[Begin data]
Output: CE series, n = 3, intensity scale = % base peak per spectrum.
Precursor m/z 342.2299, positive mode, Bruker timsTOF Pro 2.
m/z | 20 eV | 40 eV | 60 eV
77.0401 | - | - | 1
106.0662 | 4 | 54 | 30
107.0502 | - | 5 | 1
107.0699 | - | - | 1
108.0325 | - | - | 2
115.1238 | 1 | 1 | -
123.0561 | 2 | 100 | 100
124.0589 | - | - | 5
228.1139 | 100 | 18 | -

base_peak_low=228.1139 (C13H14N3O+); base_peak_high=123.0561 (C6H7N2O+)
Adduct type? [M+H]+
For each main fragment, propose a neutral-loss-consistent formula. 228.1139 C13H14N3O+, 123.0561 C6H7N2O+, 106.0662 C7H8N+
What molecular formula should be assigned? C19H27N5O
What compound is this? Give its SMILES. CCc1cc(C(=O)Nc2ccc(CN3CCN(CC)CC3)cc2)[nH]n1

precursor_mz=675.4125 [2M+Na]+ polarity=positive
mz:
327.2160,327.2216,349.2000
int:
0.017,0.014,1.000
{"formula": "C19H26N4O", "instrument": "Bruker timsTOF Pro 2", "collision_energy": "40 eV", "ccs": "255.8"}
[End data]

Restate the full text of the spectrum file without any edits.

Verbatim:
Output: CE series, n = 3, intensity scale = % base peak per spectrum.
Precursor m/z 342.2299, positive mode, Bruker timsTOF Pro 2.
m/z | 20 eV | 40 eV | 60 eV
77.0401 | - | - | 1
106.0662 | 4 | 54 | 30
107.0502 | - | 5 | 1
107.0699 | - | - | 1
108.0325 | - | - | 2
115.1238 | 1 | 1 | -
123.0561 | 2 | 100 | 100
124.0589 | - | - | 5
228.1139 | 100 | 18 | -

base_peak_low=228.1139 (C13H14N3O+); base_peak_high=123.0561 (C6H7N2O+)
Adduct type? [M+H]+
For each main fragment, propose a neutral-loss-consistent formula. 228.1139 C13H14N3O+, 123.0561 C6H7N2O+, 106.0662 C7H8N+
What molecular formula should be assigned? C19H27N5O
What compound is this? Give its SMILES. CCc1cc(C(=O)Nc2ccc(CN3CCN(CC)CC3)cc2)[nH]n1

precursor_mz=675.4125 [2M+Na]+ polarity=positive
mz:
327.2160,327.2216,349.2000
int:
0.017,0.014,1.000
{"formula": "C19H26N4O", "instrument": "Bruker timsTOF Pro 2", "collision_energy": "40 eV", "ccs": "255.8"}